Man charged with arranging rapper Young Dolph’s killing

MEMPHIS, Tenn. (AP) — A man charged with arranging the killing of Young Dolph pleaded not guilty Thursday — one year after the rapper and record label owner was ambushed and shot to death while buying cookies at a bakery in his hometown of Memphis, Tennessee.

Hernandez Govan, 43, made a brief appearance in Shelby County Criminal Court in Memphis. He was arrested last week after he was indicted on charges including first-degree murder and...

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MEMPHIS, Tenn. (AP) — A man charged with arranging the killing of Young Dolph pleaded not guilty Thursday — one year after the rapper and record label owner was ambushed and shot to death while buying cookies at a bakery in his hometown of Memphis, Tennessee.

Hernandez Govan, 43, made a brief appearance in Shelby County Criminal Court in Memphis. He was arrested last week after he was indicted on charges including first-degree murder and conspiracy to commit first-degree murder in the killing of the rapper, who was 36 when he died. The judge scheduled Govan’s next hearing for Dec. 16.

Govan is the third man charged in the Nov. 17, 2021, slaying of Young Dolph, whose real name was Adolph Thornton Jr. The killing in broad daylight stunned Memphis and shocked the entertainment world. Police said two men exited a white Mercedes-Benz and fired shots into Makeda’s Homemade Cookies, which is near the rapper’s boyhood home in the Castalia neighborhood. Police released photos taken from surveillance video that captured the shooting, and authorities later found the car abandoned.

Justin Johnson and Cornelius Smith Jr., have pleaded not guilty to first-degree murder and other charges in the shooting and are being held in jail without bond. They are scheduled to appear in court on Jan. 20.

In a weekly newsletter, Shelby County District Attorney Steve Mulroy said Govan “solicited the murder and put it in motion.” But no evidence has been made public to support that statement, and a suspected motive has not been disclosed. The investigation is ongoing.

“I know that you all are wanting details, you’re wanting facts, you’re wanting sort of answers to some of these mysteries and things like that,” prosecutor Paul Hagerman told reporters after Thursday’s hearing. “Even if we knew them, we couldn’t tell you. As a matter of ethics and our requirements under the law, we’ve got to confine ourselves to what’s made public.”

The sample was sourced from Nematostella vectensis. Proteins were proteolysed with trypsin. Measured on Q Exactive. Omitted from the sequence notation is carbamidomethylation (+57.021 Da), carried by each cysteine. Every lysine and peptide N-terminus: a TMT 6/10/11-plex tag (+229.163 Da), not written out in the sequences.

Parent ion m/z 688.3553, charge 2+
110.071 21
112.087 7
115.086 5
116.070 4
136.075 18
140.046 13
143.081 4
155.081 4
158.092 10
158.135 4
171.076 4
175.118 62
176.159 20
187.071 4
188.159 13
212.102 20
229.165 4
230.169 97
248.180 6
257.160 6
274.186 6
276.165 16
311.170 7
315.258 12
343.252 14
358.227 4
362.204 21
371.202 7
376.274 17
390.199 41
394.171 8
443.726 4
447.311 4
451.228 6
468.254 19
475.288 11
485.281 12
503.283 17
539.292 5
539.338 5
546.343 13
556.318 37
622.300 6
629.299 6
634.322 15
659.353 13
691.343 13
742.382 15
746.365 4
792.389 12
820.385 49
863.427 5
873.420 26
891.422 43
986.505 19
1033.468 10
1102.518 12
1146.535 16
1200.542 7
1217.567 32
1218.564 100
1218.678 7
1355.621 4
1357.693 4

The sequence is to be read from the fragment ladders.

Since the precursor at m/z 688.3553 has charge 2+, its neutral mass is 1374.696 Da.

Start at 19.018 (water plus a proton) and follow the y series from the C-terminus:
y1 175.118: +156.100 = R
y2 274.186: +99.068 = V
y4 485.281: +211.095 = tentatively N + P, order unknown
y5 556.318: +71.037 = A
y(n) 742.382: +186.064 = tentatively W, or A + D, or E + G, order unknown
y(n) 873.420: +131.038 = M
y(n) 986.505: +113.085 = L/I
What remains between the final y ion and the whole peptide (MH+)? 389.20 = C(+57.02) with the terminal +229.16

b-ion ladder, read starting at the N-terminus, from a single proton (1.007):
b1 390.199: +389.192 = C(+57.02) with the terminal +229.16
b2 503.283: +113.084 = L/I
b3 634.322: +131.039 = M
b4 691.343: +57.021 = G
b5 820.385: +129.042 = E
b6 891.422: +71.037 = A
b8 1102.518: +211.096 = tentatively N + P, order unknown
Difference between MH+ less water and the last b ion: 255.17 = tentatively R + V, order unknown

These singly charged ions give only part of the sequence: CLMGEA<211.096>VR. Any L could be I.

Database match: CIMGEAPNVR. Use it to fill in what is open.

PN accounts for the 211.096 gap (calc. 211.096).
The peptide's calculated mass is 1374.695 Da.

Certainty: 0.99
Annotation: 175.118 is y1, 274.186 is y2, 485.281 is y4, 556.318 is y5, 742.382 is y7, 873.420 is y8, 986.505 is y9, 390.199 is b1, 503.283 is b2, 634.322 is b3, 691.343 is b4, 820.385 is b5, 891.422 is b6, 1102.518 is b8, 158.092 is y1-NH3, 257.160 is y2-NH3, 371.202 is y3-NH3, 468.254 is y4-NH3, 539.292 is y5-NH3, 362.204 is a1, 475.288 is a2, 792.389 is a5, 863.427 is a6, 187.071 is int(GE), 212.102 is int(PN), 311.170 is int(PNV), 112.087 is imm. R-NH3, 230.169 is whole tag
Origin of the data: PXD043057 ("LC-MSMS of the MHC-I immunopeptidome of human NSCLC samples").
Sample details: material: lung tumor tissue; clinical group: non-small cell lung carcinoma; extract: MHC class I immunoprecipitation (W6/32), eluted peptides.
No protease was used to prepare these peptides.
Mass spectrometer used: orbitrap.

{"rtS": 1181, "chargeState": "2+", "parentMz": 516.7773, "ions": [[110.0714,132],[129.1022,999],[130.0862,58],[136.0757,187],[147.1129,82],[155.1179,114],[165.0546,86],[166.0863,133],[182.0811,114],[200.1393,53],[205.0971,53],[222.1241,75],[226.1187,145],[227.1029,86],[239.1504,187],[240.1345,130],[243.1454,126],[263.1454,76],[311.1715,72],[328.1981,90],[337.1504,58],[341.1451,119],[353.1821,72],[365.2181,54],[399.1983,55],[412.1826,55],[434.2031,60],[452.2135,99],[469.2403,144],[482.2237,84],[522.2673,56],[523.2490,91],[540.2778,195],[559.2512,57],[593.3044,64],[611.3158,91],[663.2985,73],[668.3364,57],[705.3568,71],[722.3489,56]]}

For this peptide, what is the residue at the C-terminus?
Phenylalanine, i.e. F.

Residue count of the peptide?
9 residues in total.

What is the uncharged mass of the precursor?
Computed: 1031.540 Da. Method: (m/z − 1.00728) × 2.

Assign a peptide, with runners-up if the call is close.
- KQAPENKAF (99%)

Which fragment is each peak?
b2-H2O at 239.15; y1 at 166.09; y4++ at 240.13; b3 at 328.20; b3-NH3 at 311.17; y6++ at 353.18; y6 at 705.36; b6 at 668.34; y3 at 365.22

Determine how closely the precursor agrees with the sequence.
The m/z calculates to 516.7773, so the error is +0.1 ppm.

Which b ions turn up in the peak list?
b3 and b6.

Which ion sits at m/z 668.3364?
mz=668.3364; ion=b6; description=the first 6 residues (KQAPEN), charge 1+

Govan’s lawyer, Bill Massey, said he was seeking the prosecution’s evidence in the case, which Massey said may not go to trial until after next year due to the amount of evidence and the number of defendants.

Known for his depictions of tough street life and his independent approach to the music business, Young Dolph was admired for charitable works in Memphis. He organized Thanksgiving turkey giveaways, donated thousands of dollars to high schools, and paid rent and covered funeral costs for people in the Castalia Heights neighborhood where he was raised.

His work as a rapper, producer and owner of the independent label “Paper Route Empire” took him away from Memphis, but the father of two had returned to the city days before his killing to visit a sick relative and organize a turkey giveaway that took place without him.

After Young Dolph’s death, a section of a street near his boyhood home was renamed for him. A private funeral was held and he was honored during a public celebration at FedExForum, the home of the Memphis Grizzles of the NBA and the University of Memphis men’s basketball team.

City officials and community activists also pointed to the killing as a symbol of the scourge of gun violence in Memphis. Since the rapper’s death, Memphis has seen several other high-profile killings this year, including the shooting of a United Methodist Church pastor during a carjacking in her driveway; the kidnapping and shooting of an elementary school teacher who police said was abducted during an early morning run; and a man’s daylong shooting rampage that was partially livestreamed and led to the death of three people.

Young Dolph is one of several prominent hip-hop artists to be killed in recent years. His independent approach to the music business drew comparisons to Los Angeles rapper Nipsey Hussle, who was fatally shot in 2019. Other rappers who have lost their lives to gun violence since 2018 include XXXTentacion, Pop Smoke and, most recently, Takeoff, who was killed outside of a bowling alley after a party in Houston on Nov. 1.

In an article in The Atlantic dated Tuesday, rappers Too Short and E-40 called for the hip-hop community to find ways to come together and support each other amid the spate of gun deaths in the industry.

Young Dolph was born in Chicago and moved to Memphis with his parents when he was 2. He released numerous mixtapes, starting with 2008′s “Paper Route Campaign,” and multiple studio albums, including his 2016 debut “King of Memphis.” He also collaborated on other mixtapes and albums with fellow rappers Key Glock, Megan Thee Stallion, T.I., Gucci Mane, 2 Chainz and others.

He had three albums reach the top 10 on the Billboard 200, with 2020′s “Rich Slave” peaking at No. 4.

Makeda’s, the bakery where he was shot, was boarded up and closed before it reopened in September.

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